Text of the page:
Skeletal muscle injury and repair are associated with macrophage infiltration, studied primarily in the context of acute injury via toxin injection into muscle in rodents.16, 17, 18, 19, 20, 21 Macrophages have also been shown to infiltrate human muscle following acute injury induced by electrical stimulation.22 Macrophages are highly adaptive immune cells with a continuum of phenotypes and polarization states. Although conventional classification is oversimplified and inadequate, particularly with regard to tissue resident macrophages, they are commonly referred to as classically activated, inflammatory M1 or alternatively activated, anti‐inflammatory M2 within the context of muscle regeneration.21, 23 Muscle repair is a tightly regulated process with initial infiltration of neutrophils that exacerbate damage, followed by M1 macrophages that phagocytize debris and secrete inflammatory cytokines. M1 macrophages are then replaced by M2 macrophages that secrete anti‐inflammatory cytokines and factors that promote extracellular matrix (ECM) accumulation during wound healing.24, 25, 26, 27, 28 Furthermore, M2 macrophages produce growth factors that promote stem cell recruitment29 and function following skeletal muscle injury.30, 31, 32 Muscle stem cells, satellite cells, are directly responsible for muscle regeneration following injury33, 34 and in vitro studies have shown that macrophages directly affect satellite cell proliferation and differentiation.24, 35 The role of satellite cell‐dependent muscle repair and the interplay with macrophage populations in response to chronic muscle damage associated with PAD is unknown.

Inflammation is associated with PAD severity and progression.36, 37, 38 Systemically, increases in mRNA levels of inflammatory biomarkers occur within peripheral blood monocytes36 and it is well established that people with PAD have elevated circulating concentrations of inflammatory markers such as C‐reactive protein and interleukin 6 compared with people without PAD.38, 39, 40, 41, 42, 43, 44 Among people with PAD, higher circulating inflammatory markers are associated with greater calf (gastrocnemius) skeletal muscle damage45 and have been linked to poorer functional outcomes.46, 47 However, reports on the relative abundance of different macrophage populations in response to ischemia in muscle are inconsistent. Recent work showed a greater abundance of macrophages, particularly M1‐like cluster of differentiation (CD) 80+ macrophages, in muscles of PAD patients with intermittent claudication compared with people without PAD.48 On the other hand, M2‐like macrophages promote angiogenesis and are higher in ischemic muscle than in normoxic muscle from the same patient with critical limb ischemia.49 Studies in rodent models of hind limb ischemia have demonstrated the association of macrophage populations with muscle damage, inflammation and recovery following experimental blood flow restriction.48, 49, 50, 51, 52, 53, 54 Altering gene expression to disrupt macrophage M2 differentiation following arterial resection/ligation in mouse hind limb muscles resulted in increased M1 macrophages and decreased angiogenesis.50 Similarly, a greater abundance of inflammatory M1 macrophages was associated with impaired walking early following artery ligation in mice.51 Liu et al52 reported that treatment of mice with the anti‐inflammatory/antioxidant, curcumin, following hind limb ischemia decreased macrophage infiltration and was associated with improved treadmill running. Other studies have suggested that M2 macrophages are beneficial, promoting angiogenesis in muscle following ischemia‐induced limb injury in rodents.49, 55, 56, 57, 58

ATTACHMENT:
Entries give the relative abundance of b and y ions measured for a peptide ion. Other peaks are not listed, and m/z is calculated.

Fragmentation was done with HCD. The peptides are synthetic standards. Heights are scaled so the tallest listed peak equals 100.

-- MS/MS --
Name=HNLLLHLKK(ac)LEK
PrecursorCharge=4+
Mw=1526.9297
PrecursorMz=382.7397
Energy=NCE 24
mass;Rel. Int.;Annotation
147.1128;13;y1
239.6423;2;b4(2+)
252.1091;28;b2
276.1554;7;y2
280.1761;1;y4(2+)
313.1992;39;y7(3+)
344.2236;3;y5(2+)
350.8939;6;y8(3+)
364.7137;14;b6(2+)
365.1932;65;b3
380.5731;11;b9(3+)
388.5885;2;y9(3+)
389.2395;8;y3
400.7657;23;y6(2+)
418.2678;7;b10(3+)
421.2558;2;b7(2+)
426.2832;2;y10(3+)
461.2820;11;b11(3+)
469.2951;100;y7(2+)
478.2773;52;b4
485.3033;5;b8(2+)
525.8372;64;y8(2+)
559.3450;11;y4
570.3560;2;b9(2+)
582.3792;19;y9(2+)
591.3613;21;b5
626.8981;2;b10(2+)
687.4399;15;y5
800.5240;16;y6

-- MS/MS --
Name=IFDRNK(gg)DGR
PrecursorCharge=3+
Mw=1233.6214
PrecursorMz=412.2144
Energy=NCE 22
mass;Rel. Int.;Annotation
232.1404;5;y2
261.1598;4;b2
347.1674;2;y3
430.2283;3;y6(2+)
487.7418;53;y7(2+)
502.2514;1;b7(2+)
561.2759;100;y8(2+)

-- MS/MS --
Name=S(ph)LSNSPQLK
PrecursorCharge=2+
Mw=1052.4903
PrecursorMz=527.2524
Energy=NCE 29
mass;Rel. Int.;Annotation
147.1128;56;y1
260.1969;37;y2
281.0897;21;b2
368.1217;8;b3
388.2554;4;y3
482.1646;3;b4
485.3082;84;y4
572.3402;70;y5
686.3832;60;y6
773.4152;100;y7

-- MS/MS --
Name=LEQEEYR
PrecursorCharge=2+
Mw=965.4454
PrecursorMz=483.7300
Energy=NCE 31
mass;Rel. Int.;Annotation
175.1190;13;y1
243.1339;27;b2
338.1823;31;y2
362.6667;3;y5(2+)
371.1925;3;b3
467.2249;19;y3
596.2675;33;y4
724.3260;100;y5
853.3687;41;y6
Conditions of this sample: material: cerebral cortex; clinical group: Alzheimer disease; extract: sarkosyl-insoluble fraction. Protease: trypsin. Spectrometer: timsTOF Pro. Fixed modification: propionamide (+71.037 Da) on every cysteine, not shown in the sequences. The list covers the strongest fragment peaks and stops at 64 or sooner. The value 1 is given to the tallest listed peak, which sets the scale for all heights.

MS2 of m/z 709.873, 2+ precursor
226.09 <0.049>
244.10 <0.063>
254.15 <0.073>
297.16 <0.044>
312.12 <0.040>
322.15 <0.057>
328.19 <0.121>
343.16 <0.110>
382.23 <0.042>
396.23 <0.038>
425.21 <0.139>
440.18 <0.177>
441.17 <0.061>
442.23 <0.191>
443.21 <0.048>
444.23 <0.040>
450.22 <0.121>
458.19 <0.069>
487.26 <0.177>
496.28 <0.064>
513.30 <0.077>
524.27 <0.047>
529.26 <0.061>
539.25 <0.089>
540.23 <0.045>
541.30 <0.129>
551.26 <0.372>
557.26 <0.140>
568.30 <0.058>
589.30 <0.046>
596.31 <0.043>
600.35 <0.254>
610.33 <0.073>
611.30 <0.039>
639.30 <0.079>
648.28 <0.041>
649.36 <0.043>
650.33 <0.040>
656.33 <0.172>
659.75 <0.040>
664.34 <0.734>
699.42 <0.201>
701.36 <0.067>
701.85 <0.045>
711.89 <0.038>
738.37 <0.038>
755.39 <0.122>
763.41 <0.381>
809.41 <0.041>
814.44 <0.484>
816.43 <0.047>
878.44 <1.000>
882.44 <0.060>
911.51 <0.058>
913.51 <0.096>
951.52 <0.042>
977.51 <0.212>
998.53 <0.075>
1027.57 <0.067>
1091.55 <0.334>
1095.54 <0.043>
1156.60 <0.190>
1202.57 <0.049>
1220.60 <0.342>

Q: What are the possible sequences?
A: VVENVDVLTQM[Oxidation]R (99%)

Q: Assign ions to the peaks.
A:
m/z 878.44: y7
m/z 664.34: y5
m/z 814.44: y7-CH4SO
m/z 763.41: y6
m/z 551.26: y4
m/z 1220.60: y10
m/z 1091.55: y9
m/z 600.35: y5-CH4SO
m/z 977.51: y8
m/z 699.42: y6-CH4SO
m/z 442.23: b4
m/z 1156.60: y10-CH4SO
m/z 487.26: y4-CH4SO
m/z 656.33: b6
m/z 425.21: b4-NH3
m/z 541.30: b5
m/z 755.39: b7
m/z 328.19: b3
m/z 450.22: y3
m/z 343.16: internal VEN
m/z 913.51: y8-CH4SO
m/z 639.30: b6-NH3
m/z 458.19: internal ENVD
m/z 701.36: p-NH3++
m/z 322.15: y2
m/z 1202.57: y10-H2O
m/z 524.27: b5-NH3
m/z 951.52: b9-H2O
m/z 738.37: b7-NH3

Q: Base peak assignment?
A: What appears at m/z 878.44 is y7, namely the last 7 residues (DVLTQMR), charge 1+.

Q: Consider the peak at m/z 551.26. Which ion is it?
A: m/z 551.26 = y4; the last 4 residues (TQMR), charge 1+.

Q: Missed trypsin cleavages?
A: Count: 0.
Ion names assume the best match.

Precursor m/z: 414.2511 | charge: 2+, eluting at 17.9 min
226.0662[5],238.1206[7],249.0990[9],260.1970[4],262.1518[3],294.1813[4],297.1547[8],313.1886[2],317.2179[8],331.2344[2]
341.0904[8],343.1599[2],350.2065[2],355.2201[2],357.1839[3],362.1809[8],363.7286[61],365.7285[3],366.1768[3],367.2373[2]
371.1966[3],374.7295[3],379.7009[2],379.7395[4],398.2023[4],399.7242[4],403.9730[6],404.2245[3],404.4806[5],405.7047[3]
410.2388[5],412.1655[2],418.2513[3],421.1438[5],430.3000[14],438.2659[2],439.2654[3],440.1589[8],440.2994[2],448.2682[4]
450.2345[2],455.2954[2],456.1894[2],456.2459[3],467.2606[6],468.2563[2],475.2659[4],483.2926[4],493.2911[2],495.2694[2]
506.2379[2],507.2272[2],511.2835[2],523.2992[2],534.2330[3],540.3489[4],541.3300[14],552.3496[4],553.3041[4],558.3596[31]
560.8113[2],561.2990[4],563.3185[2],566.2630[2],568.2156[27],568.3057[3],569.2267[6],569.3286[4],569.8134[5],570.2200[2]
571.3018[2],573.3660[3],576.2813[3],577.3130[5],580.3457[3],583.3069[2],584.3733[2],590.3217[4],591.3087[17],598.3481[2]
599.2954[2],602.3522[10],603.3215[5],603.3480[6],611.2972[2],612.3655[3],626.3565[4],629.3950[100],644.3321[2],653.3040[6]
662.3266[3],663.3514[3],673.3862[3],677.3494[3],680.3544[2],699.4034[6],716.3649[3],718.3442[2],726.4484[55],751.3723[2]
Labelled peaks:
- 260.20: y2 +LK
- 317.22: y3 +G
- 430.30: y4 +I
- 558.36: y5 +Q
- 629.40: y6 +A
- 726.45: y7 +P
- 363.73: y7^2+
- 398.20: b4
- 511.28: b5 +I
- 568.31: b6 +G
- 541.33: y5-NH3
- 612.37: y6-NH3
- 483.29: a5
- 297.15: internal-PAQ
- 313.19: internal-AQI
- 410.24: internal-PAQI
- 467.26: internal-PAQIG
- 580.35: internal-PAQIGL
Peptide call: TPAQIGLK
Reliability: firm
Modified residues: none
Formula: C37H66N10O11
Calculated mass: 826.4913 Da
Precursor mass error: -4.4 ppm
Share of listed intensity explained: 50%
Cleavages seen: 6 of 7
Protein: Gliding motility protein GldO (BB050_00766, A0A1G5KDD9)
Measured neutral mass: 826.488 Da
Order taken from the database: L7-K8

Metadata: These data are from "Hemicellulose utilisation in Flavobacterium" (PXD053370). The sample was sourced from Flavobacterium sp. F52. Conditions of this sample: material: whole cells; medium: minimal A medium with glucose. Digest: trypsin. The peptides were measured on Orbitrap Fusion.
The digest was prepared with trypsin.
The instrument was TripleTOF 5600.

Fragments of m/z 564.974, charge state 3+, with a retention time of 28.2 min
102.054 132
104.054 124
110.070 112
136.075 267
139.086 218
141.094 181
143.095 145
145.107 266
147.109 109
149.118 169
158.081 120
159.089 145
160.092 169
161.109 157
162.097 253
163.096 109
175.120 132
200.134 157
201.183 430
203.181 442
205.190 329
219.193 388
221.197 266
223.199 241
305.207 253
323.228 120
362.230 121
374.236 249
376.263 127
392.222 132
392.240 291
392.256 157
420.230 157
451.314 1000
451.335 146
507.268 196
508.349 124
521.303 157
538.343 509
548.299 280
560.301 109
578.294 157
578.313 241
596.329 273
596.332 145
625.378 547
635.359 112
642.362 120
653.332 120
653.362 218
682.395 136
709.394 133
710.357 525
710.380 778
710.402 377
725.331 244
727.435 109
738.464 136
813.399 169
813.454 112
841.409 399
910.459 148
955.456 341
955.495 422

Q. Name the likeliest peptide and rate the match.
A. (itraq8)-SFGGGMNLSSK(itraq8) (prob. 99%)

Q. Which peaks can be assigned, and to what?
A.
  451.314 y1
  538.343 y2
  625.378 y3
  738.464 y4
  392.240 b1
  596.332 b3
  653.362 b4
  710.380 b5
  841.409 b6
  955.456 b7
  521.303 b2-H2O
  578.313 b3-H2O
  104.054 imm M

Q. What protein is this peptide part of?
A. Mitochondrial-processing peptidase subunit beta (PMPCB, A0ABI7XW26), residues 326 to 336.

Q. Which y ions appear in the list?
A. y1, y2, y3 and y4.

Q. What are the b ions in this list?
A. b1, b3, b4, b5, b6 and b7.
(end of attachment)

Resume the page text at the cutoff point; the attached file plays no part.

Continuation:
We recently characterized macrophages resident in healthy human skeletal muscle, independent of injury, using both fluorescence‐activated cell sorting and immunohistochemistry.59 These analyses showed that CD11b is present on all resident muscle macrophages and only a very small subpopulation lack the well‐accepted M2 cell surface marker CD206. In a separate study, the abundance of CD206‐expressing macrophages increased with exercise training, and a higher abundance of CD206+ macrophages was associated with increased muscle fiber size and satellite cell abundance, suggesting that CD206+ macrophages in humans promote muscle adaptation and are, therefore, M2‐like.60 The purpose of this study was to quantify macrophage content in gastrocnemius muscles from individuals with PAD, compared with those without PAD, and to relate macrophage abundance and subtypes with walking performance in people with PAD. First, we hypothesized that those with PAD would have a higher abundance of macrophages lacking M2 cell surface markers (CD206 and CD163) than those without PAD, reflecting a more inflammatory M1‐like phenotype,48 which would be related to disease severity. Second, we hypothesized that among people with PAD, a higher relative abundance of CD206+ M2‐like macrophages would be associated with greater capillary density and satellite cell content and better walking performance.